15-18 March 2021
DESY
Europe/Berlin timezone

Exomorphism of Jacobsite Precipitates in Bixbyite Single Crystals from the Thomas Range in Utah

15 Mar 2021, 14:45
30m
DESY

DESY

Oral contribution Electron diffraction and electron microscopy Electron diffraction and electron microscopy

Speaker

Mr Johannes Peter (Technical University of Darmstadt, Institute of Applied Geosciences, Working Group: Geomaterialscience)

Description

Naturally occurring single crystals of bixbyite, (Fe,Mn)2O3, from the Thomas Mountain Range in Utah, USA were studied via (scanning) transmission electron microscopy (S)TEM. With up to 5 cm edge length, these mineral specimens are the largest bixbyite crystals found worldwide. Their hexahedral shapes are often modified by {211} facets at the corners and small {211} truncations along their cube edges. Characteristic lamellar defects running parallel to the {100} planes can be observed via TEM imaging, which are, according to EDS analyses, attributed to the tetragonal manganese silicate braunite, Mn7[SiO12]. In the present study, electron nano-diffraction and atomic resolution (S)TEM were employed to verify the presence of braunite lamellae and to investigate their orientation relationship with bixbyite. The analysis confirmed an epitaxial intergrowth of both phases, with their main axes being parallel and the unique c axis of braunite always aligned perpendicularly to the lamellar plane. Moreover, small rectangular shaped precipitates, which had been, due to their almost identical chemical composition, previously interpreted as small bixbyite inclusions within the host crystal, were often observed in contact with the braunite lamellae. Electron nano-diffraction and atomic resolution (S)TEM imaging revealed these crystallites not to be bixbyite but jacobsite, a cubic iron-manganese spinel with the stoichiometric formula MnFe2O4, whose occurrence in this unique context had not been reported before. Moreover, due to the higher temperatures needed for spinel crystallization, the occurrence of jacobsite may serve as a geo-thermometer. (S)TEM in conjunction with automated crystal orientation mapping (ACOM)-TEM showed that no orientation relationship exists between the jacobsite inclusions and the bixbyite/braunite matrix. Nevertheless, their characteristic rectangular shape is typically aligned concordantly with the (001) plane of the braunite lamellae. The resulting crystal shape of jacobsite is determined by the presence of the braunite lamellae, while the respective crystallites maintain their freedom of rotation. To the authors’ knowledge, this is a novel observation of exomorphosis of jacobsite, i.e. the change in habitus of the spinel crystallites due to external conditions. Note that the term exomorphosis is used here in the mineralogical sense in contrast to the often used petrological aspect. Based on the TEM results, the formation of the jacobsite precipitates is discussed and a growth model suggested.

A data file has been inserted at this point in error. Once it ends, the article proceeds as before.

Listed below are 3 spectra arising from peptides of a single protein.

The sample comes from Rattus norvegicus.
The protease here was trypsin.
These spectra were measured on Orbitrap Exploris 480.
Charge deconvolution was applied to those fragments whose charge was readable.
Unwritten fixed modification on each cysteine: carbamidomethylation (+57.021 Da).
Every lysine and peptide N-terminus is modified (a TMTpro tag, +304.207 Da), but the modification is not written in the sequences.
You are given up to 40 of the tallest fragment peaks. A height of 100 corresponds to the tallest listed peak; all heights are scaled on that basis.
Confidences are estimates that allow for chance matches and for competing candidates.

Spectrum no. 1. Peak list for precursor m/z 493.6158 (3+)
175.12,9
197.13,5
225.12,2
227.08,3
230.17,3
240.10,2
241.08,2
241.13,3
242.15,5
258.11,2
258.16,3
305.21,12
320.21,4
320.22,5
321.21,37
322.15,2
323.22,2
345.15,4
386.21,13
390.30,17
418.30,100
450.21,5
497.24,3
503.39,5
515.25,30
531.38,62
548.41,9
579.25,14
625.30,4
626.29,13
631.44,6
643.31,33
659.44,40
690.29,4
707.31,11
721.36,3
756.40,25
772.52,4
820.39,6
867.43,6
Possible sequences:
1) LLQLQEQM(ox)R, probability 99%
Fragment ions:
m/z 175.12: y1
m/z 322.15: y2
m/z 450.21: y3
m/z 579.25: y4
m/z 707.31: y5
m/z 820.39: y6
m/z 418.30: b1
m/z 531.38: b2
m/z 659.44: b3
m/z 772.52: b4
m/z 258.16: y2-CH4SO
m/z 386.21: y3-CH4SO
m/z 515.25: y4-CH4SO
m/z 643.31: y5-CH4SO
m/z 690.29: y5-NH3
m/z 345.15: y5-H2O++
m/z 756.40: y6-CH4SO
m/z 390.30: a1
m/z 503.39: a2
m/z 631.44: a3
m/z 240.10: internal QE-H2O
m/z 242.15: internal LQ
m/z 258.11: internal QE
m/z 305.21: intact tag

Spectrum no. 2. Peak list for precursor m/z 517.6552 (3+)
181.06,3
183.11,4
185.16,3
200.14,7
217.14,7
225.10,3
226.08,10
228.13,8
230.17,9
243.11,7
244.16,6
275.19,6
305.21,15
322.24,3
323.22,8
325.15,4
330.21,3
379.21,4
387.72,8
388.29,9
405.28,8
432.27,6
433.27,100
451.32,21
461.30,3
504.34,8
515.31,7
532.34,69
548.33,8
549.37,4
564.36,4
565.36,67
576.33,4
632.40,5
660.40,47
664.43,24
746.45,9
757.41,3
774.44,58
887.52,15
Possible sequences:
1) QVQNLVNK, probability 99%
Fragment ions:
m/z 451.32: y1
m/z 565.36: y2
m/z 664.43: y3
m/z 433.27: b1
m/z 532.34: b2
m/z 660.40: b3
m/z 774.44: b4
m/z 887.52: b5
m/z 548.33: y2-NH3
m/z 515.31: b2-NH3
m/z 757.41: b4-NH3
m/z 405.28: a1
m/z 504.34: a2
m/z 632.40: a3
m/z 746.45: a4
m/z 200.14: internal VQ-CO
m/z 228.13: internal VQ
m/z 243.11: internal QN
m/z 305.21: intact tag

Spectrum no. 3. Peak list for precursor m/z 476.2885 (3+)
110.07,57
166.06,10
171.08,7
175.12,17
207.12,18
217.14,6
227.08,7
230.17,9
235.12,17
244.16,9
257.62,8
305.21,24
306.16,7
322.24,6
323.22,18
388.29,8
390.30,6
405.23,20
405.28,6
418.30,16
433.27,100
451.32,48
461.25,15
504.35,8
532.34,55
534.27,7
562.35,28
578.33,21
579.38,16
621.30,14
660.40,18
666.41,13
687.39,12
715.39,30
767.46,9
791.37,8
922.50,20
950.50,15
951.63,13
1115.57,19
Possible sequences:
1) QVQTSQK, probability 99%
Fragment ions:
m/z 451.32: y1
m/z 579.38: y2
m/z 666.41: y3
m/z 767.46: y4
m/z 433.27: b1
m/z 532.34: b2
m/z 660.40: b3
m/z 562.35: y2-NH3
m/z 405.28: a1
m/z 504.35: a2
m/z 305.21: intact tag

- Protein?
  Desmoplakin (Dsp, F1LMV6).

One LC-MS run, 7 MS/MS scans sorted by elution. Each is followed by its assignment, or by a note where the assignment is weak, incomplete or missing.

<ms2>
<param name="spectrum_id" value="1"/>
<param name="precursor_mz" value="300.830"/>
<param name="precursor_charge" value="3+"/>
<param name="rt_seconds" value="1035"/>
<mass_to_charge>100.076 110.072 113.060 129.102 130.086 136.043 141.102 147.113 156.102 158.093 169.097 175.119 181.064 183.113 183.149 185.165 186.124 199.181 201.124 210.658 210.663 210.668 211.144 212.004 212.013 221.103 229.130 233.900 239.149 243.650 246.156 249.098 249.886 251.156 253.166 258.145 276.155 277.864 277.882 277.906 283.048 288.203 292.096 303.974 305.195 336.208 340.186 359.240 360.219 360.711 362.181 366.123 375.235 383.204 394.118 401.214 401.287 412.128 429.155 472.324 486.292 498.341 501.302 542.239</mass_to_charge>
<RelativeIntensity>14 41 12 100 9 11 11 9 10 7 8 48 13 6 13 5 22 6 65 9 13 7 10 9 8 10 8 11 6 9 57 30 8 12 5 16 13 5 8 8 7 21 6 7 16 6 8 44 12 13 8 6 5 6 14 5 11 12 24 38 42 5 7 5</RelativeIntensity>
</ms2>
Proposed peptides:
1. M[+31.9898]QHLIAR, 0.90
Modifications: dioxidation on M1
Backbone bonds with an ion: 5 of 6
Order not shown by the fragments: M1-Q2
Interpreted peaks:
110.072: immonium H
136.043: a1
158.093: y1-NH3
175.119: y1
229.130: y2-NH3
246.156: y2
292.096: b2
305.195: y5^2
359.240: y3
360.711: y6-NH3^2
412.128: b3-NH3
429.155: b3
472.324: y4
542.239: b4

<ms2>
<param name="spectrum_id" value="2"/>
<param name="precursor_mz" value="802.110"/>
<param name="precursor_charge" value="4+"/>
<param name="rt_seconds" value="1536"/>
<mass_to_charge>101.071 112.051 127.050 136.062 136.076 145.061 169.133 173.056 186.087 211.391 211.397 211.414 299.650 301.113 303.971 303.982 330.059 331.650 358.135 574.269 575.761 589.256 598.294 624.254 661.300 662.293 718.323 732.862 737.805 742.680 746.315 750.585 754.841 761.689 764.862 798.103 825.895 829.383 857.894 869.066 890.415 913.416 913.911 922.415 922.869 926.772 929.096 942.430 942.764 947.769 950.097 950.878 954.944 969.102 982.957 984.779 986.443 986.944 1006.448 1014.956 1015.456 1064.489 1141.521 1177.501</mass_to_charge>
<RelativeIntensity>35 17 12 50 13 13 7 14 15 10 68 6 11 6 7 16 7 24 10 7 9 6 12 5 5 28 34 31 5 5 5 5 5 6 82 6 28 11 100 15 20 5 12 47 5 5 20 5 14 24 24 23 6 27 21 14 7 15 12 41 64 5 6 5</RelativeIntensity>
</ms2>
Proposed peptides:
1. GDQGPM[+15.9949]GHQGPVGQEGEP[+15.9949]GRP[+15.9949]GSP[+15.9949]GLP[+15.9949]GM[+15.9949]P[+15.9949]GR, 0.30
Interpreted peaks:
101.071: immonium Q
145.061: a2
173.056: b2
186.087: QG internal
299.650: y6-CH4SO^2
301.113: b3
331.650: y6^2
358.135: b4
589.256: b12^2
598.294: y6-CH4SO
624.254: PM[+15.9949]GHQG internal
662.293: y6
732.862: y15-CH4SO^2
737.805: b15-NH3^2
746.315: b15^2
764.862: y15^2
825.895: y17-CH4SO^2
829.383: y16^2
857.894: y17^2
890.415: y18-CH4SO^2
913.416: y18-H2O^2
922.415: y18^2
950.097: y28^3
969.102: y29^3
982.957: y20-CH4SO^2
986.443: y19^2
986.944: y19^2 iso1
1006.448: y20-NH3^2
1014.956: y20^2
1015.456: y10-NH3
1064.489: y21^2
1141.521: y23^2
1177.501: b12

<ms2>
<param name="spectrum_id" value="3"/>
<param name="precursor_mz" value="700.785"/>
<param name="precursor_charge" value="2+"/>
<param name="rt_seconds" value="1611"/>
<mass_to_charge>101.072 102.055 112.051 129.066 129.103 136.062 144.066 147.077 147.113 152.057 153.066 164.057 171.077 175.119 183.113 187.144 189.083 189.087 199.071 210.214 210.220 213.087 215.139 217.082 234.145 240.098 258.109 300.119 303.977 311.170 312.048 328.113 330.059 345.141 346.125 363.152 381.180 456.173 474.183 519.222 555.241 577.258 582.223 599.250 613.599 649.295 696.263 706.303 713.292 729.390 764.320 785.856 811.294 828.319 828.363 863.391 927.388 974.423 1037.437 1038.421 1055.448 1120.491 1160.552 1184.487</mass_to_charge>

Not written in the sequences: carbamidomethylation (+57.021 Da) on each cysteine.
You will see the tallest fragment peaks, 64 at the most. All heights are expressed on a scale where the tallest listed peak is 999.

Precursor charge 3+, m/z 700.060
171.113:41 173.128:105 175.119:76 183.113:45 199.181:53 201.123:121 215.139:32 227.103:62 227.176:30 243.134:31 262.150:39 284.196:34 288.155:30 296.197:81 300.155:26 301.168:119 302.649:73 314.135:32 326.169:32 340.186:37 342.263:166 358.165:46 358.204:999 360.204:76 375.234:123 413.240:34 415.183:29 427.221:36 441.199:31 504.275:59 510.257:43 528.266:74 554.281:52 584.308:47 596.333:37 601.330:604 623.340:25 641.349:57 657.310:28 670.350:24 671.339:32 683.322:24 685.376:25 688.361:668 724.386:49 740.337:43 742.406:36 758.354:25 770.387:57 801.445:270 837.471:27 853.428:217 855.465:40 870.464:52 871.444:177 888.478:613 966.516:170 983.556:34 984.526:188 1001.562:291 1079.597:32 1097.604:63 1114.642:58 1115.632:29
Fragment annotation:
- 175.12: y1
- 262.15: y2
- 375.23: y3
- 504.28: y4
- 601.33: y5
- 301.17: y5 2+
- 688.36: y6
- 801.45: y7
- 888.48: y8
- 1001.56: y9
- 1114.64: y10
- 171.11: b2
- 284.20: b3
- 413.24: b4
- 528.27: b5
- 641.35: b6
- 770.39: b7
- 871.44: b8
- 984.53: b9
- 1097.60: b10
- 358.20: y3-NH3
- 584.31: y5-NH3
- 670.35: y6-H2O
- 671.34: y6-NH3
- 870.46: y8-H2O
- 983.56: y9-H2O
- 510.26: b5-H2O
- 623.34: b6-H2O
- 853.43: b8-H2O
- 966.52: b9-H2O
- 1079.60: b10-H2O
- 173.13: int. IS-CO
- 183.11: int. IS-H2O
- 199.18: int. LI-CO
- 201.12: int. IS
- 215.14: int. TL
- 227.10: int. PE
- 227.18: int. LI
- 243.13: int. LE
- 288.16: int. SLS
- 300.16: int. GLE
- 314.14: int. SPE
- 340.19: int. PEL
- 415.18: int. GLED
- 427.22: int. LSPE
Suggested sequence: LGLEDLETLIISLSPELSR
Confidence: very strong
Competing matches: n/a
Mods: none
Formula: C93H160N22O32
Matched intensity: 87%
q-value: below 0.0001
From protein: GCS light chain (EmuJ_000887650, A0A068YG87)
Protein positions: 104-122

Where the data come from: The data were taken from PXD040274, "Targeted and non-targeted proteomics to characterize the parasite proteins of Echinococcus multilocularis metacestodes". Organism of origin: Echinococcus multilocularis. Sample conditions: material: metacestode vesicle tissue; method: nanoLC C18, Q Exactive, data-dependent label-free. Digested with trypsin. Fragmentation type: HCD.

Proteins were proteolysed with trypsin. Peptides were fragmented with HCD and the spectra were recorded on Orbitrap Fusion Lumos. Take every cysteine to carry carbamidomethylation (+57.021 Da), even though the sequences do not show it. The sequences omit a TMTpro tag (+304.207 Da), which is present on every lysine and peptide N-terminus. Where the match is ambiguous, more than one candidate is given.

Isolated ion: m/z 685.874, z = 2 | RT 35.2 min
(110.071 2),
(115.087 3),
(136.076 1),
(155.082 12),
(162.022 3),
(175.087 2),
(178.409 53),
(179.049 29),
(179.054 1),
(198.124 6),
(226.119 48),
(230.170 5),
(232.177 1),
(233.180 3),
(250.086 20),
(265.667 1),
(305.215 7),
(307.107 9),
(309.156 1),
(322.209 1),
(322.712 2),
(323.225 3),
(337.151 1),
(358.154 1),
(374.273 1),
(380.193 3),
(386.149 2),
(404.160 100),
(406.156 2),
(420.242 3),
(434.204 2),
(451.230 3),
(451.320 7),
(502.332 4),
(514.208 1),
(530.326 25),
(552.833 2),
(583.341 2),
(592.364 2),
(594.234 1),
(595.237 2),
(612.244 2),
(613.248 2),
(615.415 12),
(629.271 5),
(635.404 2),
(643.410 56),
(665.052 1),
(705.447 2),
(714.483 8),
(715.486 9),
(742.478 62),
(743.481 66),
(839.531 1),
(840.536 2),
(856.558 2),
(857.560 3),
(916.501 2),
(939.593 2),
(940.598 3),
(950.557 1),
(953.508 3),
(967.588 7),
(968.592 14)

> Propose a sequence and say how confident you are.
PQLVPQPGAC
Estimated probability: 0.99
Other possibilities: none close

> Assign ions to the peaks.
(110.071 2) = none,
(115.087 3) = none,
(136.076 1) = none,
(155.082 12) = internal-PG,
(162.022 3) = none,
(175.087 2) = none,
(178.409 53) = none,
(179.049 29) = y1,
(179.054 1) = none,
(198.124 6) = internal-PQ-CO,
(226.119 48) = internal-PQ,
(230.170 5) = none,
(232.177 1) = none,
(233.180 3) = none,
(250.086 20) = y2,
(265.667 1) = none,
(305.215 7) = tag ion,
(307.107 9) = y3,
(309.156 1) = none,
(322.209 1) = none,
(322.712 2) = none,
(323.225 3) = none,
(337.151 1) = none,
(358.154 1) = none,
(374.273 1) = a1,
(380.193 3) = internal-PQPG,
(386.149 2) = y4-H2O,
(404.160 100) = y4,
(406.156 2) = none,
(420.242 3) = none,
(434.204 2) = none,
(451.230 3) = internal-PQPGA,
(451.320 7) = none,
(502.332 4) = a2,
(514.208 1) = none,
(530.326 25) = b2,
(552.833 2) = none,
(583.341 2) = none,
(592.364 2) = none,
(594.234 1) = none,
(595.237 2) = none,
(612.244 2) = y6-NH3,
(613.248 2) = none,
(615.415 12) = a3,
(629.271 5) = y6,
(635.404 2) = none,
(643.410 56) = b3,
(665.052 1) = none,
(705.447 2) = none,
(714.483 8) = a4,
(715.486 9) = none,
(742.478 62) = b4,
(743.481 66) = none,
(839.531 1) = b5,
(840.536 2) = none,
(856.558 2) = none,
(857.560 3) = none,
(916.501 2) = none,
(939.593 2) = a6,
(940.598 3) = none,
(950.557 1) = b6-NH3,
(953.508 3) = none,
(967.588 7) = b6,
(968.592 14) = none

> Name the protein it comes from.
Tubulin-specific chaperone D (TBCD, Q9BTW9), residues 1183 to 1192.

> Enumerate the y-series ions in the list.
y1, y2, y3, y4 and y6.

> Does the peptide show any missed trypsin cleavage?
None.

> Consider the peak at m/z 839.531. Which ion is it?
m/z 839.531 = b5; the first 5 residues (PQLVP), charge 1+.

Primary author

Mr Johannes Peter (Technical University of Darmstadt, Institute of Applied Geosciences, Working Group: Geomaterialscience)

Co-authors

Mr Maximilian Trapp (Technical University of Darmstadt, Institute of Applied Geosciences, Working Group: Geomaterialscience) Dr Stefan Lauterbach (Technical University of Darmstadt, Institute of Applied Geosciences, Working Group: Geomaterialscience) Mr Philipp Gollé-Leidreiter (Technical University of Darmstadt, Institute of Applied Geosciences, Working Group: Geomaterialscience) Prof. Ute Kolb (Johannes Gutenberg University Mainz Centre for High Resolution Electron Microscopy (EMC-M)) Prof. Hans-Joachim Kleebe (Technical University of Darmstadt, Institute of Applied Geosciences, Working Group: Geomaterialscience)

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